Mother in Law fell for Microsoft errors scam
Did they get her to go to a website and install software from there?
Did they then have access to her PC and do stuff on it?
What stuff did she tell them? No passwords I hope.
The only really likely area of risk is the PC itself, not the router but obviously as you’ve identified, they may have install some malware and may have harvested passwords and the like from the computer..Posted 4 years ago
Did they get her to go to a website and install software from there – I think so
Did they then have access to her PC and do stuff on it? – I would of thought so as the call was an hour before she finally smelt the rat
What stuff did she tell them? Don’t think she gave any passwords.
She’s phoning the banks now. I’ve changed the passwords on the sites she remembers using.
Will run all the scans when I get hold of the laptop and change router password when I’m next there.
Hope your MIL is ok.
She’s just kicking herself and hates causing (more) jobs for me to resolve.
Sounds like it’s safe for her so use the desktop in the office then?Posted 4 years agoMad PierreSubscriber
I’ve had them a couple of times of late. 1st time I just kept pretending to do stuff that took a long time to see how long they’d wait on the end of a phone? Figured the longer I kept them the less they’d hassle someone else? Second time I didn’t have the patience and told them I’d rumbled them. I got a torrent of foul language in an Indian accent!
Keep meaning to put a whistle by the phone in case they call again….Posted 4 years ago
Just had a call from the mother in law asking to me to speak to someone that was on the phone to her. We all hang up and then the guy rings me.
He introduced himself and it turns out it’s the Microsoft scam. I told him not to contact my MIL again and hung up.
On ringing back the MIL it turns out they’ve been on the phone for an hour 🙁 and they’ve been doing things but she’s not sure what. She only thought to ring me when he asked for payment and her credit card details.
So, I’m guessing he’s installed some malicious software on her old XP laptop (which is slow and does throw the odd error which I why I think she believed him).
What should I be running? The usual …
Spybot Search & Destroy
Windows Security Essentials
Thankfully she doesn’t use much other than email and facebook (both passwords already changed by me here at work) but does use internet banking. I’m assume we’re covered here due to the extra security required to log into those sites or should she be asking for new sign in details?Posted 4 years agoHoratioHufnagelMember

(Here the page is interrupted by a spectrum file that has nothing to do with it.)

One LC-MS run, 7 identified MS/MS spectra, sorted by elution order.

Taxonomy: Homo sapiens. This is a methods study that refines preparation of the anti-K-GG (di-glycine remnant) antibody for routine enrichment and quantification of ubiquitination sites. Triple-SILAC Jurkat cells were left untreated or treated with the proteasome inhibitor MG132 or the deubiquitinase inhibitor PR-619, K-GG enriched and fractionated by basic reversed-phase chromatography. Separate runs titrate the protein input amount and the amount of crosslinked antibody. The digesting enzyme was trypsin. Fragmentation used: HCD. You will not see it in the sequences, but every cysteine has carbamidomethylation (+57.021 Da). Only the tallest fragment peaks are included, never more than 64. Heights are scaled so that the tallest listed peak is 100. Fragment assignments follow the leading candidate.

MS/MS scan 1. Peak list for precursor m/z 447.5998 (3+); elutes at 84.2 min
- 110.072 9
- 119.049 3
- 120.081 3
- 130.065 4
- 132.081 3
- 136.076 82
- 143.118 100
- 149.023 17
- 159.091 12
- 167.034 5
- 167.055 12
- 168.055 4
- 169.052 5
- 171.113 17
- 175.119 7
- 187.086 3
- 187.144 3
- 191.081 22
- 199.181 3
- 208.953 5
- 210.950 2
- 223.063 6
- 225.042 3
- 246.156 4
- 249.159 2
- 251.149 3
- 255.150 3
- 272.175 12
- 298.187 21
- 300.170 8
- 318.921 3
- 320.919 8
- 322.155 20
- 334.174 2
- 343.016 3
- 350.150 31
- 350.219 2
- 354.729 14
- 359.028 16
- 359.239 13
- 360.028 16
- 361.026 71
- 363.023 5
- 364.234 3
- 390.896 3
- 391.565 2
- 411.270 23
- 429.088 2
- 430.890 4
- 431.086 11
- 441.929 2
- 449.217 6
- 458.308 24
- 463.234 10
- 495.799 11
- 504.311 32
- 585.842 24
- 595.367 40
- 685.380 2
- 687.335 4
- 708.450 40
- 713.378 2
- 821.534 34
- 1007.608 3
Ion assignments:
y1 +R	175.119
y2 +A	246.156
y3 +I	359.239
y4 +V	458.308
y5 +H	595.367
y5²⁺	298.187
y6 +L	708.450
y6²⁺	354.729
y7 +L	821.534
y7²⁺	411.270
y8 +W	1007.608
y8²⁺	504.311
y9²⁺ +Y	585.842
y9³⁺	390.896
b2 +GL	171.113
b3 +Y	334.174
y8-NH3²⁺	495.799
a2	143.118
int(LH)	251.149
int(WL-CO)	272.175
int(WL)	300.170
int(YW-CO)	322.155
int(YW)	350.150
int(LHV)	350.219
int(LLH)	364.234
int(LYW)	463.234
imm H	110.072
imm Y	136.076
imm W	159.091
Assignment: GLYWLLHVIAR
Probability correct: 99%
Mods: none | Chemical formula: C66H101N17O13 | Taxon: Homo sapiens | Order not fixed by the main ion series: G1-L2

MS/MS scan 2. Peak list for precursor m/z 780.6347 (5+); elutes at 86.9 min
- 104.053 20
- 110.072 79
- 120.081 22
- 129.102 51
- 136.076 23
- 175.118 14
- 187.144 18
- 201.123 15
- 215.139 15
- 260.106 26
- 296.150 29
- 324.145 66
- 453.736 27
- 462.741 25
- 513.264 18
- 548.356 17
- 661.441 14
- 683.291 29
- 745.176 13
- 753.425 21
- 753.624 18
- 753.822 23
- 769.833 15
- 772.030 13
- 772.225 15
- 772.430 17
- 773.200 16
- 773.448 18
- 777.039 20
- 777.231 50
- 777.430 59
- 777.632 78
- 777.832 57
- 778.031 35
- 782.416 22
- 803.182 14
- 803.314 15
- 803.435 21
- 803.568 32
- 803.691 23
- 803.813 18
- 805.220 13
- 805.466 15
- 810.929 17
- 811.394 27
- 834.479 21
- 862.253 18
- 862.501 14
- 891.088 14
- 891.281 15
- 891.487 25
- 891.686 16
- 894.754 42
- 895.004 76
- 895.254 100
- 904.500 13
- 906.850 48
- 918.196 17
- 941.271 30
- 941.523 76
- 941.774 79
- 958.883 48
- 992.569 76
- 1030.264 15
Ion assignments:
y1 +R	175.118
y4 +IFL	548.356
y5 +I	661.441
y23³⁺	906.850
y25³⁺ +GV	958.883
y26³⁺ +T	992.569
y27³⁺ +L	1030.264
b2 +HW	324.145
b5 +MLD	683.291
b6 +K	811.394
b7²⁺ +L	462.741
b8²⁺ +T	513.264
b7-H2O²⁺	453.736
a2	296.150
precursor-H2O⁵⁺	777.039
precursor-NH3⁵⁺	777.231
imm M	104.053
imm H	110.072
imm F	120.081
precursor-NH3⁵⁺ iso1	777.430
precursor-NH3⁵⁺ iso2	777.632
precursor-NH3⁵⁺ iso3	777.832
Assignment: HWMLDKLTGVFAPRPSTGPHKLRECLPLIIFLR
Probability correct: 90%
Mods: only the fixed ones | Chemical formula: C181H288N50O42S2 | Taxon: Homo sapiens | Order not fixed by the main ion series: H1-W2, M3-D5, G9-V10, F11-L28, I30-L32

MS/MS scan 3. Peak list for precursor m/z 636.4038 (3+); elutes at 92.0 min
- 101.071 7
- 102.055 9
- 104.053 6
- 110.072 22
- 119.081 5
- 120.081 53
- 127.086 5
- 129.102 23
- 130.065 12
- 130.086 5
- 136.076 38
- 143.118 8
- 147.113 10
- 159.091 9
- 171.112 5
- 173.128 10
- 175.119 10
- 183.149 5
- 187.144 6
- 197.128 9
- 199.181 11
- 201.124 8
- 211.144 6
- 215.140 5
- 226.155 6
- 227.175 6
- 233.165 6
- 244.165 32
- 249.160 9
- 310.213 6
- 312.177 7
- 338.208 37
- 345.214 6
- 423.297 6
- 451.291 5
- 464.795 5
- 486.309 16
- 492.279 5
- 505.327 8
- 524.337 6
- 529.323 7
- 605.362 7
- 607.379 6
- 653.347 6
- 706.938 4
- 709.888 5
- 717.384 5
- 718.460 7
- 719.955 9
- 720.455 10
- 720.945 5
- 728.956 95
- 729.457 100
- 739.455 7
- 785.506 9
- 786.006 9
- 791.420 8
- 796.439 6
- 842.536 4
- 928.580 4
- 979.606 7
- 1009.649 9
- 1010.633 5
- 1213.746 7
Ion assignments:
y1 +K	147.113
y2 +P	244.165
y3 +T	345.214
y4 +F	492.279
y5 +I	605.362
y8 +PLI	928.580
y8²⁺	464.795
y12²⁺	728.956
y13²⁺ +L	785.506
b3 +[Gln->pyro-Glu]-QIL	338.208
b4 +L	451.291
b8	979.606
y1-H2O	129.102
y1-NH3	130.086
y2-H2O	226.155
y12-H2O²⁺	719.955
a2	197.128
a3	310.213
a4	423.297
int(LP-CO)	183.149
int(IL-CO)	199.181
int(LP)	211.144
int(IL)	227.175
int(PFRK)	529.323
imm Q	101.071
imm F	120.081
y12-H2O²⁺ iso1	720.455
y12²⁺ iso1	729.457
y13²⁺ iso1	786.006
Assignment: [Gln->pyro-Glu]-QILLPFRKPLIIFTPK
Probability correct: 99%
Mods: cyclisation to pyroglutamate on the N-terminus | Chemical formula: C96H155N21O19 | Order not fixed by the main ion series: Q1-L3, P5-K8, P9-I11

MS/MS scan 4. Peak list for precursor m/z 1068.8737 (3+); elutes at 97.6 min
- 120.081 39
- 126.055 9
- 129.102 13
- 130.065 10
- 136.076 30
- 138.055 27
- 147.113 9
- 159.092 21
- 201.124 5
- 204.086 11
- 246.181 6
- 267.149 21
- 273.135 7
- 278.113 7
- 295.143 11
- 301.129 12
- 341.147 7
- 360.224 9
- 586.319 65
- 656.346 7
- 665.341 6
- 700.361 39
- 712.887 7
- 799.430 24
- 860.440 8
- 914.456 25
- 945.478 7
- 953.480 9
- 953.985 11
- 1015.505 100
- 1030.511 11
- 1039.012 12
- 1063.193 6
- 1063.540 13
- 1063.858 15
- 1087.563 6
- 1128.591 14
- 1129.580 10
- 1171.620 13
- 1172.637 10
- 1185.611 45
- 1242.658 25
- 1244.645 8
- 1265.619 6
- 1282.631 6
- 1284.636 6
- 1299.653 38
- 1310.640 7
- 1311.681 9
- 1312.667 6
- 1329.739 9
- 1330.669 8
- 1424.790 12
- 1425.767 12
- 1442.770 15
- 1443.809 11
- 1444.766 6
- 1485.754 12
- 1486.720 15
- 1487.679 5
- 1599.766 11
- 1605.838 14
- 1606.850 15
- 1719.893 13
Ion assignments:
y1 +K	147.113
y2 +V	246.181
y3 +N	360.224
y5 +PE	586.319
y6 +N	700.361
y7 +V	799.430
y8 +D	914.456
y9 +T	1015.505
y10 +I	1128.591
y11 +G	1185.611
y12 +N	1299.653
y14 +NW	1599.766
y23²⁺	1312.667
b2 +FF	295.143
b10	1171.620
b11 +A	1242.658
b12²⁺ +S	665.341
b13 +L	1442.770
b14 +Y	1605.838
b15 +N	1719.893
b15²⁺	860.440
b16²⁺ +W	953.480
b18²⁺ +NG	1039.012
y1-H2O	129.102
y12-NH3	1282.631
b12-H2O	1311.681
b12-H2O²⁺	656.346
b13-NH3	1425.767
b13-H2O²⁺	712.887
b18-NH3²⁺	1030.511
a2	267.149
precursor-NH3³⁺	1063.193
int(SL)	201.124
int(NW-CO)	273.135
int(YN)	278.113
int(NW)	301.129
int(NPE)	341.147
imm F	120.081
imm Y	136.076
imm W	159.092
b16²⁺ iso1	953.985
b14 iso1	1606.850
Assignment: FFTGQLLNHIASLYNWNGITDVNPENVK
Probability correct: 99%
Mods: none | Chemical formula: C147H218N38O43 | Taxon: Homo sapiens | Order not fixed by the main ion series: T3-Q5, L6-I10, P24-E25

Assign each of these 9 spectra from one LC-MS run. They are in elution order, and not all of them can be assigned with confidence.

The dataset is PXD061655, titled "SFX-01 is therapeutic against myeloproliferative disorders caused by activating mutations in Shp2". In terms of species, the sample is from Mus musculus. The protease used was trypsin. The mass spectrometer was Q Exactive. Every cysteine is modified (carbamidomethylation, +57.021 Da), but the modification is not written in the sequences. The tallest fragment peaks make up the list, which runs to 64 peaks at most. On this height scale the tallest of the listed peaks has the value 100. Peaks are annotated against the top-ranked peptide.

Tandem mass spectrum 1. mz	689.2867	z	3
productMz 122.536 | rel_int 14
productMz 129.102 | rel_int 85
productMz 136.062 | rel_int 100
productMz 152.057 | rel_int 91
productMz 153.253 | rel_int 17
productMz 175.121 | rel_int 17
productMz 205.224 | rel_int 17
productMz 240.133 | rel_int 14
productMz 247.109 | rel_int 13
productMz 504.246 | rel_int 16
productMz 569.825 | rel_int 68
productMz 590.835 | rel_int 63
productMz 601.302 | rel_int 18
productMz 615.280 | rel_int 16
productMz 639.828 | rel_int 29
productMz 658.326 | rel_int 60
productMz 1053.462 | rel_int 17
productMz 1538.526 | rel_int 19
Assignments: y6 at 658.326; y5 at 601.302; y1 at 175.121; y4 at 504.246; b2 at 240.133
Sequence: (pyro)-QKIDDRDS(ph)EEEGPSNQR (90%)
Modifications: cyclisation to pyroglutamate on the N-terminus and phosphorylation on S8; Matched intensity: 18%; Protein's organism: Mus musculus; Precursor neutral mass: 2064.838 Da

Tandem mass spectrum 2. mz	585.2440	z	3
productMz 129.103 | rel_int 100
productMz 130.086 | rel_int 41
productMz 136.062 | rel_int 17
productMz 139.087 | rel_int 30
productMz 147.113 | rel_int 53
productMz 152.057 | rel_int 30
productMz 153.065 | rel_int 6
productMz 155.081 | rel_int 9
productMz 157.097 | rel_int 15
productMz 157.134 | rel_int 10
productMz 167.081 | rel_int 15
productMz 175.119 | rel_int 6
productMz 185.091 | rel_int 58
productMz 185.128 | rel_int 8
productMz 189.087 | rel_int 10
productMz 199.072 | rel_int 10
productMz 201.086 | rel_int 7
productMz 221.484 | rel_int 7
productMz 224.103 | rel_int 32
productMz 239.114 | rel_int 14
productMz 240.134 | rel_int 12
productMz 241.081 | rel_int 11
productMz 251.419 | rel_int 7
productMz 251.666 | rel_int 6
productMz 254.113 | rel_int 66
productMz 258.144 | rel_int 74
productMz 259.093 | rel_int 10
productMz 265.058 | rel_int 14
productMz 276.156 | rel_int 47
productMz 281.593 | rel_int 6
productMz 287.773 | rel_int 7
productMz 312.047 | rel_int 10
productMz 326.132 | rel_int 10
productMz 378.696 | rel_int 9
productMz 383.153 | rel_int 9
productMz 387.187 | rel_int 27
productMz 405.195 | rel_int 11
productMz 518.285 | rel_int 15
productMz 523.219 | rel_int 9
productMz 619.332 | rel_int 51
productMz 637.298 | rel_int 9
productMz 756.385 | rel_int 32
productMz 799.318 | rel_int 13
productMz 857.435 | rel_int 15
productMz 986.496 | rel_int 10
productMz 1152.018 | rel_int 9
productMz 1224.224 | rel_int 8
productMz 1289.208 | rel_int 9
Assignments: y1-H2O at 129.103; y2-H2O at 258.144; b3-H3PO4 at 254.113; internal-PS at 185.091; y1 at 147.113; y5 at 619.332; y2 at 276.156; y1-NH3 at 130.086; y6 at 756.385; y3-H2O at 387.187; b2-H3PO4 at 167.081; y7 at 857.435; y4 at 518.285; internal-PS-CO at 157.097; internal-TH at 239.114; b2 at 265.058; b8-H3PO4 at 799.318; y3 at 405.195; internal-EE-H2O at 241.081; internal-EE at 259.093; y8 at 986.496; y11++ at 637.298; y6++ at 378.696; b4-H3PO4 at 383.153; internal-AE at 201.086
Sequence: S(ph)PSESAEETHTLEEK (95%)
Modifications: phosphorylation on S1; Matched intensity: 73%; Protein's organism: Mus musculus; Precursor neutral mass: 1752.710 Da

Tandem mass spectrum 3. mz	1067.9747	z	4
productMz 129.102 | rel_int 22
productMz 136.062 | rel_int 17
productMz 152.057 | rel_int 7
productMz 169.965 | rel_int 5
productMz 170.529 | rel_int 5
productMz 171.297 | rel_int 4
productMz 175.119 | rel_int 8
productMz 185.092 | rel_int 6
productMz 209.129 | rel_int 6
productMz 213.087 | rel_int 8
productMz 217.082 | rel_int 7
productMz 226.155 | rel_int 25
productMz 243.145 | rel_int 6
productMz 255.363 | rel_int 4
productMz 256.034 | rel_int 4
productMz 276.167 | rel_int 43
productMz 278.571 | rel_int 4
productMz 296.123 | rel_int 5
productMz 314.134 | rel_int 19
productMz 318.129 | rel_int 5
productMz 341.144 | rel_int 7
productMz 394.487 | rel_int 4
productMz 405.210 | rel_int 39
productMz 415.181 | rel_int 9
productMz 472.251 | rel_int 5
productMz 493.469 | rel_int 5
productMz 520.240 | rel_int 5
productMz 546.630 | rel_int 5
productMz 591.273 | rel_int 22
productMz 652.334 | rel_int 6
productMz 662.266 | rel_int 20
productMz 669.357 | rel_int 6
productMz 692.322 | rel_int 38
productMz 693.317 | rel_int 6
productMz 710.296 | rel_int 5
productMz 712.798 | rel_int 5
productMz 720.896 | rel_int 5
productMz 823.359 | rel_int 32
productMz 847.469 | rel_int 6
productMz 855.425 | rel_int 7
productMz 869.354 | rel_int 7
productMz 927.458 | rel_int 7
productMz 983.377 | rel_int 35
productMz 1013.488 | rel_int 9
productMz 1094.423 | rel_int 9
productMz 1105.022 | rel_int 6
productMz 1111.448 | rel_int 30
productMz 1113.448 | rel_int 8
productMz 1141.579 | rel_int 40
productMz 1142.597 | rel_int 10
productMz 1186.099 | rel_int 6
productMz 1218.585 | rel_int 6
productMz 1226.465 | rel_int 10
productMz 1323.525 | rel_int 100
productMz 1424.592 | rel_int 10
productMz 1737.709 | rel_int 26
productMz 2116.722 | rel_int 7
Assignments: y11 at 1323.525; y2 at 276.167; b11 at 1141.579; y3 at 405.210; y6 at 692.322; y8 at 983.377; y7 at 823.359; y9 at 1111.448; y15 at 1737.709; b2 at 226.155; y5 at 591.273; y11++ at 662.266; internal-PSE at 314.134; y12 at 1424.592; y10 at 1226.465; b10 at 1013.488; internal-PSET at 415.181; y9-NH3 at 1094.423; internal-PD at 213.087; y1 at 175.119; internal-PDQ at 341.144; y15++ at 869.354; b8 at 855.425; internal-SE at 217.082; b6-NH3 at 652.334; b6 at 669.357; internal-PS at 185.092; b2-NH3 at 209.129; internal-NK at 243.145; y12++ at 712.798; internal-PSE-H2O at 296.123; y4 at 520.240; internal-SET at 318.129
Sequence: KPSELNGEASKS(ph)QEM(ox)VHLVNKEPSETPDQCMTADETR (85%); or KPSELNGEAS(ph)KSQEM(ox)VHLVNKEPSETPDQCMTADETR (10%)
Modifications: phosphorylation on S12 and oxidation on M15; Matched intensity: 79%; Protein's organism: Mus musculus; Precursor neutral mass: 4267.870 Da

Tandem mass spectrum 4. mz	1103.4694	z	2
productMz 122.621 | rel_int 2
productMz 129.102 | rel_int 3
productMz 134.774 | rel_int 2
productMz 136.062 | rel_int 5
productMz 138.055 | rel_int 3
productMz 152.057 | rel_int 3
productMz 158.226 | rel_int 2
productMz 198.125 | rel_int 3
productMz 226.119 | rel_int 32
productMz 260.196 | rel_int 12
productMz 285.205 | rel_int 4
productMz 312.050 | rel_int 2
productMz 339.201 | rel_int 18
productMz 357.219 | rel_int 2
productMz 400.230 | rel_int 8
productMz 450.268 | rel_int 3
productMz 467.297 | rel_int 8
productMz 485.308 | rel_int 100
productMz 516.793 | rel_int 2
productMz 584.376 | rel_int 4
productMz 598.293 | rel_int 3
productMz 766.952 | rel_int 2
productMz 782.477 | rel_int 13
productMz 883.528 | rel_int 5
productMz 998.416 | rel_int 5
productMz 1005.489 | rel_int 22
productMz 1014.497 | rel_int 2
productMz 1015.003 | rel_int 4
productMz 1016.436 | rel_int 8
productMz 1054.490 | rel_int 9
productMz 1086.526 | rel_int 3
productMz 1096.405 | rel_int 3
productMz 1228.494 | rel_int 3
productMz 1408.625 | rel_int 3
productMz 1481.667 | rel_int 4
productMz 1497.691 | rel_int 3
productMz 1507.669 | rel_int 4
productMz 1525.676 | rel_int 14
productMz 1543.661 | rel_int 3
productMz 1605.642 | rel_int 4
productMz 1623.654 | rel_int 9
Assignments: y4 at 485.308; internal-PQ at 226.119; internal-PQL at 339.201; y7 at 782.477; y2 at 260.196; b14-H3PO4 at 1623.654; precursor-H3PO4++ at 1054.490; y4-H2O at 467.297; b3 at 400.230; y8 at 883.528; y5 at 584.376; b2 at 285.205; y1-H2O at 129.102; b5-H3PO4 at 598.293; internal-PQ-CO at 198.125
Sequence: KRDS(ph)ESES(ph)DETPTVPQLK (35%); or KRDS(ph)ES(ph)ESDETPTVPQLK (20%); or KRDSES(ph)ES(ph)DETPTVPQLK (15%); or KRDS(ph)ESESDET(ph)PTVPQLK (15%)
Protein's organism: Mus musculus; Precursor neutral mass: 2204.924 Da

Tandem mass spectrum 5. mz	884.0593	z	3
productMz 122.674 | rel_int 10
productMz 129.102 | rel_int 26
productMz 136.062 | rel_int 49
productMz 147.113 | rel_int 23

I usually remove the hard drive, put it in an external enclosure and do a full scan from another (safe) computer with up-to-date anti-virus.
Also run msconfig to check whats running on startup (i guess the malware/spybot stuff will do that) and make sure all broswers have any “add ons” removed.Posted 4 years agotonydMember
I’d go down the format/reinstall route if she doesn’t use it for much, but then I don’t trust Windows at all (rightly or wrongly). Not sure I’d trust malware removal tools either. If they’ve started up again perhaps they’ve written something that isn’t yet detected. <reaches for tin foil hat>
That whistle idea is genious.Posted 4 years agomark90Member
They usually ring during the day when I’m ‘working’ and if I’m not too busy I’ll happily keep them on the line for a while as I play dumb (oh computer say says mfconfig isn’t a recognised command, so he spells it out yet again). One spent ages trying to fix my issue connecting to the internet site he was directing me to before I said I didn’t have internet connection at home. He said I should go to Starbucks for free wifi and call him back, even left me his number. They do get seriously annoyed when the find out you’ve been wasting their time, but better that than them spending the time scamming the unsuspecting.Posted 4 years agoRioSubscriber
I once let them loose on a VM to see what they did; as well as trying to install things they ransacked the filing system, so assume that they’ve now got copies of anything they wanted on the machine. That includes stored passwords, emails and possibly even the photos. Have a think about what damage that could cause although you need to try not to scare your MIL from using the computer. These people frightened my mother so much with their tales of viruses and spyware that she now won’t use her laptop, despite my assurances.Posted 4 years agoMcHamishMember
Happened to my FiL…he stopped at the same stage, ie when they asked for money.
According to some blogs I’ve looked at in the past…
They show you ‘errors’ on your computer but are just normal events logged by Event Viewer…they tell you that these are the viruses that they (as Windows or Microsoft Support) have been notified of.
Then they get you to install free software that allows them to take control of your computer so that they can investigate the virus. This software is harmless and usually freely available shareware.
You the have to share the connection details from this software and they will have access.
They’ll then tell you you have a virus and you have to pay them to remove it.
At this point they may also install malicious software such as key loggers, etc. possibly after you’ve refused to pay them.
I told my FiL to not use it till we came round for dinner the next evening, and I did a format and reinstall.
I once had a cal when I was working from home, he told me he was ‘Windows Support’ and I put on my best IT illiterate voice and said “oh no, really”…and he hung up. I lasted less than a minute…which was disappointing. I was looking forward to telling him I had a mac later in the process.Posted 4 years ago
The topic ‘Mother in Law fell for Microsoft errors scam’ is closed to new replies.